• A Japanese company starts construction on the world’s largest floating solar power plant
• It will be built on the Yamakura Dam reservoir in Chiba Prefecture
• It is set to start operations by March 2018
Kyocera TCL Solar LLC, a company formed through the joint venture of Kyocera Corporation and Century Tokyo Leasing, has started construction on the world’s largest floating solar power plant on Yamakura Dam Reservoir in Chiba Prefecture, Japan.
The company has already built three similar floating solar farms in Japan, but its latest project is the largest that has an estimated yearly output of 16,170 megawatt hours; enough to supply electricity to 4,970 typical households.
The solar farm’s output, according to a Business Wire article dated January 21, 2016, is enough to offset about 8,170 tons of carbon dioxide emissions a year, which is equal to the amount of carbon dioxide put into atmosphere by consuming 19,000 barrels of oil.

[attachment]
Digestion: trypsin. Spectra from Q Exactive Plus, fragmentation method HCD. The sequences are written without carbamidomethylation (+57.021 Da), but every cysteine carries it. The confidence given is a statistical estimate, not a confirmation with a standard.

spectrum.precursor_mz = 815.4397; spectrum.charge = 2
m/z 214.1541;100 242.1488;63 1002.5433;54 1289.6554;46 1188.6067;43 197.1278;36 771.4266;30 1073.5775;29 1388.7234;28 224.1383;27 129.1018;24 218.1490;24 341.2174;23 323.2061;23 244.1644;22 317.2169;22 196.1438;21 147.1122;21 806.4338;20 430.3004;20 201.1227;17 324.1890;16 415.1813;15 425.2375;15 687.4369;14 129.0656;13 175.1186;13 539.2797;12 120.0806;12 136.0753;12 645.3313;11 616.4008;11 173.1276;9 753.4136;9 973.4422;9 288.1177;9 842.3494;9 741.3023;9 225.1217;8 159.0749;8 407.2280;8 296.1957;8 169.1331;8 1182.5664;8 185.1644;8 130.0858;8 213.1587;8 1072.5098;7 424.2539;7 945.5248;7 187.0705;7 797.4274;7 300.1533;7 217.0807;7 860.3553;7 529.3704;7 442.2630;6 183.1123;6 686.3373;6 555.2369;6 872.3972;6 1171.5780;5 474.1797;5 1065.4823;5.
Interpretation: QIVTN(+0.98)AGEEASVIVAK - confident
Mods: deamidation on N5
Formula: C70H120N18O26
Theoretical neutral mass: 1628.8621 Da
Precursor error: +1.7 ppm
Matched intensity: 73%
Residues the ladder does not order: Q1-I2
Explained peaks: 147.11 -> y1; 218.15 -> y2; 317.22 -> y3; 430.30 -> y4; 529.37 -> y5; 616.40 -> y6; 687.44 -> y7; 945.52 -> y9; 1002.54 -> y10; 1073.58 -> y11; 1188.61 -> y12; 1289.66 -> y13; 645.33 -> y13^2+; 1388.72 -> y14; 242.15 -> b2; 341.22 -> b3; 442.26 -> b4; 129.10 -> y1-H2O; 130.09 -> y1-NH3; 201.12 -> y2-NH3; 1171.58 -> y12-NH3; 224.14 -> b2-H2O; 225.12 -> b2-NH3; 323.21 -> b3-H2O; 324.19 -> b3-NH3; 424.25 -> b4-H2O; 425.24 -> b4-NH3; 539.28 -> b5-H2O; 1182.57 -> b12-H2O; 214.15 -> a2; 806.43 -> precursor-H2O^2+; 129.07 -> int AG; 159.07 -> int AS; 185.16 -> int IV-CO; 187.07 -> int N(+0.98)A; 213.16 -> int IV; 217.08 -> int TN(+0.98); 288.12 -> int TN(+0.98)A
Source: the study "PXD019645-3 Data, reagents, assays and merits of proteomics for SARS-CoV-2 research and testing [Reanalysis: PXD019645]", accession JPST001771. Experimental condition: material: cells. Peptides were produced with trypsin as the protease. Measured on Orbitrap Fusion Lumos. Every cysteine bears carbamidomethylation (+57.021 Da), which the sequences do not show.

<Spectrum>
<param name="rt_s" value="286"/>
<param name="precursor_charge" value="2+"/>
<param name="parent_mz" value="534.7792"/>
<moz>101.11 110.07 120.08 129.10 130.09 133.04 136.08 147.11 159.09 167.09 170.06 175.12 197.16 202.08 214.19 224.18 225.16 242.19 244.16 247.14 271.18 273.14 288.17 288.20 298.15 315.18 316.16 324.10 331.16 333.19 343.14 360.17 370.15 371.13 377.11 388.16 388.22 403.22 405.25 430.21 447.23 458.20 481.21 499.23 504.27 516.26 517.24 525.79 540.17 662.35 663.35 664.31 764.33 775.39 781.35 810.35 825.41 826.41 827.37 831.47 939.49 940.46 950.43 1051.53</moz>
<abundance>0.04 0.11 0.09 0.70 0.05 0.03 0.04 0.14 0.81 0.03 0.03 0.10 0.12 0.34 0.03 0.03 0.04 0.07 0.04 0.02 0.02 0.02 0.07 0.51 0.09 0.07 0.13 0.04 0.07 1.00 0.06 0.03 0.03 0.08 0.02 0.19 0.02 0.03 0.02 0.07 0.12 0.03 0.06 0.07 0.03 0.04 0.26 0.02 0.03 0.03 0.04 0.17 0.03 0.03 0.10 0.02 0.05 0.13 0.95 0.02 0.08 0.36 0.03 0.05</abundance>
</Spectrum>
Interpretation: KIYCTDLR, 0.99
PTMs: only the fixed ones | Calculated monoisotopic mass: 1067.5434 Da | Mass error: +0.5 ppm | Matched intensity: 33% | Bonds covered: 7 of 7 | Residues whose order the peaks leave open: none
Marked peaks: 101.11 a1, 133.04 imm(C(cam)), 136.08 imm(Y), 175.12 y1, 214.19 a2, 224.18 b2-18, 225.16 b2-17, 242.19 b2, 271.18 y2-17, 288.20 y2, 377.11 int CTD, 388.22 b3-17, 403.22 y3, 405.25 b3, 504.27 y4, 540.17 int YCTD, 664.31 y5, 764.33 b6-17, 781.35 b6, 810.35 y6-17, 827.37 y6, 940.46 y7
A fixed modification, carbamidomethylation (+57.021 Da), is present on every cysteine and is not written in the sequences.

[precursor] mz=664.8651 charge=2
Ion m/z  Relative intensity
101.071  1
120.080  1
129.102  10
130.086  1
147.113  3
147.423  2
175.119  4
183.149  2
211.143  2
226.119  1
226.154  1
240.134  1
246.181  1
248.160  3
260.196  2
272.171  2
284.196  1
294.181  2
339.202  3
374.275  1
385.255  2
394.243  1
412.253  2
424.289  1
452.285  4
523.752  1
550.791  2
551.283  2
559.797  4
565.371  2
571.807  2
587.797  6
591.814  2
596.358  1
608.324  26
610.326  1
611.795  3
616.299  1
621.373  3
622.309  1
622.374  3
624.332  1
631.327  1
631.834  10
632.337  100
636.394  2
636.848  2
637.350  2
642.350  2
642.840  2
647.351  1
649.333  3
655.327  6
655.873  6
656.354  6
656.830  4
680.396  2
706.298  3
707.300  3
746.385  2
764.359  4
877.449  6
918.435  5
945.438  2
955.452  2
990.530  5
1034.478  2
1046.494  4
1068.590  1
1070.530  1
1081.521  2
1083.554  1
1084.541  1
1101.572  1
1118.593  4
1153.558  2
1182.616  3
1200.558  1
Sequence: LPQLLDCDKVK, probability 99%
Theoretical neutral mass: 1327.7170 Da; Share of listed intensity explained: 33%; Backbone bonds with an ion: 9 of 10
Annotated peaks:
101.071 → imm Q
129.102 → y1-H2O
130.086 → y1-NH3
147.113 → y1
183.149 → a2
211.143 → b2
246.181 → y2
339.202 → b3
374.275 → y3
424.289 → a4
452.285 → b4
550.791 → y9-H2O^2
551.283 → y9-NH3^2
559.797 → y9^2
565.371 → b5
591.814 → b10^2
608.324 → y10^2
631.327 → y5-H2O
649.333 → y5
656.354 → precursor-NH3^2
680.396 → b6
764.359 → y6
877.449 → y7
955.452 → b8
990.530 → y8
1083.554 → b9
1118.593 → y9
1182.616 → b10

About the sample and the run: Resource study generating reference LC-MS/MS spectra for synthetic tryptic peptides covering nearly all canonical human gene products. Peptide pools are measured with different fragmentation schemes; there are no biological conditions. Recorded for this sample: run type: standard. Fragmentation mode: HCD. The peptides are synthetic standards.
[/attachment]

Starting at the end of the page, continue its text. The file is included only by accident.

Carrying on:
The solar farm will use about 51,000 solar modules manufactured by Kyocera Corporation and will cover an area of 180,000 square meters. The power that will be generated by the floating solar power plant will be sold to Tokyo Electric Power Company (TEPCO). Three substations will be built to collect the generated current and will be fed to TEPCO’s grid lines.
Solar companies in Japan started building floating solar power plants to avoid gobbling up agricultural lands in the space-challenged Japan.
According to Ciel et Terre, the supplier of the mounting platform for the floating solar power plant, these floating solar farms, in addition to conserving land space and requiring no excavation work, reduce water evaporation, slow the growth of algae, and do not impact water quality.
Kyocera will anchor the floating installation’s platform to the reservoir’s bottom to preserve the integrity of the Yamakura Dam’s walls. The platform will remain secure even in the face of strong typhoon that Japan experiences every year.
The Yamakura Dam solar power plant project is set to start operation by March 2018.